• The Threshold into the Test
  • The Encounter with the Threshold Guardian
  • Acknowledgement of the Lesson(s) of the Test

The Threshold is the Testing Gate, not a mere event to be overcome.  Each threshold should build suspense.

Now, I’m going to say something obvious.  Each testing gate has a path to it and from it.  Don’t skip over that.  We often skim the obvious and move on, not realizing its importance.  Our protagonists should not bounce from event to event.  Create a lead-up with its blindness or stress, the event, and a leaving with its new sight or relief.

The Lessons of the Test

Coming after the defeat of the guardian and before the next test’s gate appears is the protagonists’ acknowledgement of the test’s lesson.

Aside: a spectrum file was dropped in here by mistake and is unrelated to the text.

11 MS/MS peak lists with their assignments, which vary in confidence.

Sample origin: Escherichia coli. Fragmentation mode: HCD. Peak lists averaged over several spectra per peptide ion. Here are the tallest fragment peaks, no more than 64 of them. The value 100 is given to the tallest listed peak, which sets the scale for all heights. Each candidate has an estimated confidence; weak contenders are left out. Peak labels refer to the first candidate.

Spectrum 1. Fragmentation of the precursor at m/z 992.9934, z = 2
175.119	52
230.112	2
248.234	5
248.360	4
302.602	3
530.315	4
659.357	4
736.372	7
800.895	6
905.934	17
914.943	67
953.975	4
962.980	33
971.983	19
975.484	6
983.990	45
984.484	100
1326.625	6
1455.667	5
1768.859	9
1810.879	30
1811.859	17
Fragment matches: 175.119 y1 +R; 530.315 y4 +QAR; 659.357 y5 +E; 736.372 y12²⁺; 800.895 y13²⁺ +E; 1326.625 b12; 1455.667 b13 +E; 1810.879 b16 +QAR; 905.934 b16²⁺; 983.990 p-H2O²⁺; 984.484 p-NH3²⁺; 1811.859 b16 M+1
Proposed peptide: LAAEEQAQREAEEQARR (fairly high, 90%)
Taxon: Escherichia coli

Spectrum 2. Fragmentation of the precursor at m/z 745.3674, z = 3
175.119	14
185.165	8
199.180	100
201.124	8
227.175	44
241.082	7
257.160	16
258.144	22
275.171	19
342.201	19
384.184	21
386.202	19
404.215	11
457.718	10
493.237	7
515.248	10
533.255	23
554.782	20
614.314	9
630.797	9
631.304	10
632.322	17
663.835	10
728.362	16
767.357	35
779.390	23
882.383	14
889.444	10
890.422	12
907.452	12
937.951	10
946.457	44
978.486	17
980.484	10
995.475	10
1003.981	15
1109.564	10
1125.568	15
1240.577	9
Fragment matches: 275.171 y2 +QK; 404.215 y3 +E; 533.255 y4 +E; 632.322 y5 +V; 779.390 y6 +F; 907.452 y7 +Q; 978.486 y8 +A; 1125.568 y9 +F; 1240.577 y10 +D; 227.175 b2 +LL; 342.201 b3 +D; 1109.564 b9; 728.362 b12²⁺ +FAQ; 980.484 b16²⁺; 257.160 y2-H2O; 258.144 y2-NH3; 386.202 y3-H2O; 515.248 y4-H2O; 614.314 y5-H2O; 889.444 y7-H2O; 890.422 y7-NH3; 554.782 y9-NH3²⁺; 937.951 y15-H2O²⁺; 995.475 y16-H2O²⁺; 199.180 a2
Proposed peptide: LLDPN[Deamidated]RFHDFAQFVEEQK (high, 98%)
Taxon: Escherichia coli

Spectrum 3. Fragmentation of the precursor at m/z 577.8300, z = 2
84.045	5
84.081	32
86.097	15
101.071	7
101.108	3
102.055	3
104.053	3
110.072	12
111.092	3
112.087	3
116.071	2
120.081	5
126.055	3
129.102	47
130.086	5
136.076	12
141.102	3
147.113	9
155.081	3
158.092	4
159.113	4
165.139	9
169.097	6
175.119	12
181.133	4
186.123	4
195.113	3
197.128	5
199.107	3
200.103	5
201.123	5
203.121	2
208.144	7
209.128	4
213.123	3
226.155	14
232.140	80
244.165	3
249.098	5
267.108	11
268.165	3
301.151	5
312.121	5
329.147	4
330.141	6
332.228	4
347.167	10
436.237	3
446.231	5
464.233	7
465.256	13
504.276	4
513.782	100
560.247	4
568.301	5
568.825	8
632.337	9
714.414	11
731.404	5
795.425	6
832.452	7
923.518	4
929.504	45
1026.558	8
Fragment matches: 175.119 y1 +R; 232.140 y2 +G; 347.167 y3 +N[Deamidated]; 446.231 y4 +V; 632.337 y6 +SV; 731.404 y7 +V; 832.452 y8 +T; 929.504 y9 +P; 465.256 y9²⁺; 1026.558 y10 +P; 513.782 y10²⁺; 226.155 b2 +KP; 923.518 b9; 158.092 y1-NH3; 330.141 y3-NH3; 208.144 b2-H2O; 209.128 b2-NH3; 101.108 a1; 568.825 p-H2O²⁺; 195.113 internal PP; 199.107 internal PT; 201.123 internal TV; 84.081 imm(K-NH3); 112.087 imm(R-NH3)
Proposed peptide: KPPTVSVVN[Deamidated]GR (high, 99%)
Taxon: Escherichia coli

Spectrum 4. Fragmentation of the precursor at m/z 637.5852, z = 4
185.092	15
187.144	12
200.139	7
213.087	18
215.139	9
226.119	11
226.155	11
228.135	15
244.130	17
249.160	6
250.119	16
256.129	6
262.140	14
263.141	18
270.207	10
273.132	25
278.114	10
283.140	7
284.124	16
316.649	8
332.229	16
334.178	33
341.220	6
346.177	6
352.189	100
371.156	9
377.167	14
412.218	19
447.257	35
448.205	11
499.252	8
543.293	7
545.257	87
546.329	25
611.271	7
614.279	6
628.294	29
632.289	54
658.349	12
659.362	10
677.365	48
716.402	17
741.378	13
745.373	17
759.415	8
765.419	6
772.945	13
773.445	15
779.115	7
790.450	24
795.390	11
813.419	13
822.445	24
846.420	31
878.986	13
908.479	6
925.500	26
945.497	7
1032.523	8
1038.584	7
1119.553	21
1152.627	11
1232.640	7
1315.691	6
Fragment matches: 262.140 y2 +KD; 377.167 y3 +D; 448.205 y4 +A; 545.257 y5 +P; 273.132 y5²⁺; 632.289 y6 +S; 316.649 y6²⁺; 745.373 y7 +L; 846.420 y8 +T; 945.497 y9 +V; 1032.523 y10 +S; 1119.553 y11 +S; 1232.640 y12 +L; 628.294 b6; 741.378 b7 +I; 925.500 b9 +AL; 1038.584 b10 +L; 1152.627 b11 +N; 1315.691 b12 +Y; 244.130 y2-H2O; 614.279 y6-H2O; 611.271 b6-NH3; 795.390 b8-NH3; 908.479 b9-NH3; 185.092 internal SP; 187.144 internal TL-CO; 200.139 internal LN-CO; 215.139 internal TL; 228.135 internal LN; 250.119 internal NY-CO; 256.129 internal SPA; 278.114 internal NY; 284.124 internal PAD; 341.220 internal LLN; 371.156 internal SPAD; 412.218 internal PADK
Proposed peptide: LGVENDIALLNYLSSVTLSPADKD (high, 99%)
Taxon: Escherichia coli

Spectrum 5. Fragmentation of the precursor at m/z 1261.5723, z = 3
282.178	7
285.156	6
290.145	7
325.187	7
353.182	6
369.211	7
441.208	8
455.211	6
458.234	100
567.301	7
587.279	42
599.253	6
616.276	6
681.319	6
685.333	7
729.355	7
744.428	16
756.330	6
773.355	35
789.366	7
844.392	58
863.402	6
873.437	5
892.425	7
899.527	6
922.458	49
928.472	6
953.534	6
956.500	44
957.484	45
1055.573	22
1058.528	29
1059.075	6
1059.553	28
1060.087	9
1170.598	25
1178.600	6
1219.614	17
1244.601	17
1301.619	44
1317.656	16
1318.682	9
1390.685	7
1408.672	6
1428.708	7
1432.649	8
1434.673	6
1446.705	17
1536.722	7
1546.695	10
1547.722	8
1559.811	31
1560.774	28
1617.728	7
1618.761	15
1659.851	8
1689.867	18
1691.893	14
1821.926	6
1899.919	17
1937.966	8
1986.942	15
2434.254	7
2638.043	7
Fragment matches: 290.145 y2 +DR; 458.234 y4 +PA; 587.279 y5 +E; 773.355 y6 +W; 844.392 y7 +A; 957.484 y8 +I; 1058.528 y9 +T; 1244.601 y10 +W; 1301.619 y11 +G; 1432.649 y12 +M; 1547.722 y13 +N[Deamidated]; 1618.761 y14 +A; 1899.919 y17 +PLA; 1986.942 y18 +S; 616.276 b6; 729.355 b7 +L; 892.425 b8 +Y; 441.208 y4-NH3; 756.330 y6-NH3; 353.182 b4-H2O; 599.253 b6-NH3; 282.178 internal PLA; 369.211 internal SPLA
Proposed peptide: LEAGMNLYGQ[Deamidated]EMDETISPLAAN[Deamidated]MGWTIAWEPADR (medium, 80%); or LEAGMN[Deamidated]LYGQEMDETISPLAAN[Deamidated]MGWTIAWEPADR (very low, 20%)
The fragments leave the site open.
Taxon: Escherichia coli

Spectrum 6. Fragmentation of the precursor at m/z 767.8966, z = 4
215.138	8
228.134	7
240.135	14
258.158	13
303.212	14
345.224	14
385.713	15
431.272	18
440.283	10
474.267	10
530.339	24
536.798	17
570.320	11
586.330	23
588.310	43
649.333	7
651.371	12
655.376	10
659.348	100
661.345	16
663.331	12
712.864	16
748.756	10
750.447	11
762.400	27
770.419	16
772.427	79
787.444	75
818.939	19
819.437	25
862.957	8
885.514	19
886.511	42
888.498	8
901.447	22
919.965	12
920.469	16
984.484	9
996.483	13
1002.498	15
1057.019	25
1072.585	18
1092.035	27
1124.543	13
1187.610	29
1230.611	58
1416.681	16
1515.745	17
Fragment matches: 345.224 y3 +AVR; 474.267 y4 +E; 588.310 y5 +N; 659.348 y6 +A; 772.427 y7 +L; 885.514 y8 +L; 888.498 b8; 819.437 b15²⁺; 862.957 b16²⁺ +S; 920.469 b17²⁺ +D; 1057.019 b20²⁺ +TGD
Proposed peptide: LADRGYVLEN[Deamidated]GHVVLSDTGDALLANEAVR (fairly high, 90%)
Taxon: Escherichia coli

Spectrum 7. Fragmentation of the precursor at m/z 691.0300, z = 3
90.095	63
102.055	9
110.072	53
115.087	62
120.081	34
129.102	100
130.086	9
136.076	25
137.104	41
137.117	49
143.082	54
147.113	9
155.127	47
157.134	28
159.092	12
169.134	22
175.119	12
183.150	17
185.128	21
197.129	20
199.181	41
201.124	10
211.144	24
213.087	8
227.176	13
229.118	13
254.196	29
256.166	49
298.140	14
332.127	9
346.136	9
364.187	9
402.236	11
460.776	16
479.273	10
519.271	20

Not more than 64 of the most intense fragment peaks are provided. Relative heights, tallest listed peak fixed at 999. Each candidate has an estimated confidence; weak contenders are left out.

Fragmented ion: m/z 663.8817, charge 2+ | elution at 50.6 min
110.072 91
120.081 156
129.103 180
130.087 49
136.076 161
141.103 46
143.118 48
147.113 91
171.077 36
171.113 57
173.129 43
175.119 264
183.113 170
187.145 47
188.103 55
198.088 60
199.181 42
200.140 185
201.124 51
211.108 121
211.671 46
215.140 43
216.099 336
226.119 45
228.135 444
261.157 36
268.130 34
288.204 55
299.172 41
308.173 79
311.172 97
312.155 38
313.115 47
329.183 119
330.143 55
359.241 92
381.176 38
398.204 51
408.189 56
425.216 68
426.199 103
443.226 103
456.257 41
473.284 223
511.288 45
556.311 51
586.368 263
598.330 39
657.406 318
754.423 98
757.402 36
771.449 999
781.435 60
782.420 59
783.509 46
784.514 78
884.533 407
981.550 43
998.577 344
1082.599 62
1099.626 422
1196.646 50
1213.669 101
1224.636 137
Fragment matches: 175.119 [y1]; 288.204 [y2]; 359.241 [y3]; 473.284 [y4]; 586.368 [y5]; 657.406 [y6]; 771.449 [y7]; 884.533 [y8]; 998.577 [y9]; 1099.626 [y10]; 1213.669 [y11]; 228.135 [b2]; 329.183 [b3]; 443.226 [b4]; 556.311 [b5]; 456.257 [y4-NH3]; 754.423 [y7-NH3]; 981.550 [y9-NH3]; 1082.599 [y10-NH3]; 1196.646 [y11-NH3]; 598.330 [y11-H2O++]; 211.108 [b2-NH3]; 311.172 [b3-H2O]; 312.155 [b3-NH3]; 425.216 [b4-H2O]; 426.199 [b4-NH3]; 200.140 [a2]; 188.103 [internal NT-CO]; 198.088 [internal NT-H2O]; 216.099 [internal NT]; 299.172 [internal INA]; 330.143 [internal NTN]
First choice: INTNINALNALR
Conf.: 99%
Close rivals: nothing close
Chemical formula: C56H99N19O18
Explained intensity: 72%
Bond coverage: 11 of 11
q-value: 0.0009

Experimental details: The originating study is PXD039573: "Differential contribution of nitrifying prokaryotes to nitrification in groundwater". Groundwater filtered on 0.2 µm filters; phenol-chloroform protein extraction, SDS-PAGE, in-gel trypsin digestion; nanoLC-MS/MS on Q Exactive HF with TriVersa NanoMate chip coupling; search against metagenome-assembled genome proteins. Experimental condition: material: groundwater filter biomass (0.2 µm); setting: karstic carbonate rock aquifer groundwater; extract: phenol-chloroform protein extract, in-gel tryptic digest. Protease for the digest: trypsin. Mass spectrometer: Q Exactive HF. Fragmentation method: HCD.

When our protagonists reel from one event to the next, we remove the audience’s emotional connection to them.

The protagonist can refuse to acknowledge any lesson—which is itself a test to be overcome.

Without acknowledgement of a lesson, the protagonist remains static.  Protagonists should be dynamic—unless you are writing post-modern absurdism.

We can have our protagonists acknowledge that the path requires too much sacrifice and try to abandon the journey.  However, the journey should and will pull them back.  They can question and re-think approaches to their journey.

Look at what they have sacrificed, at their accumulating scars.  Is the journey worth it?  Is an easier path available?  Will the easier path lead to an equivalent or greater treasure at the end?

Yes.  No.  No.  These MUST be the answer to those three questions.

Our protagonists may not achieve their short-term goals without connections with allies and enemies, both secret and obvious.

How Many Tests?

Each lesson leads to knowledge necessary to overcome the Ordeal.

And this is the reason that writing is a recursive process.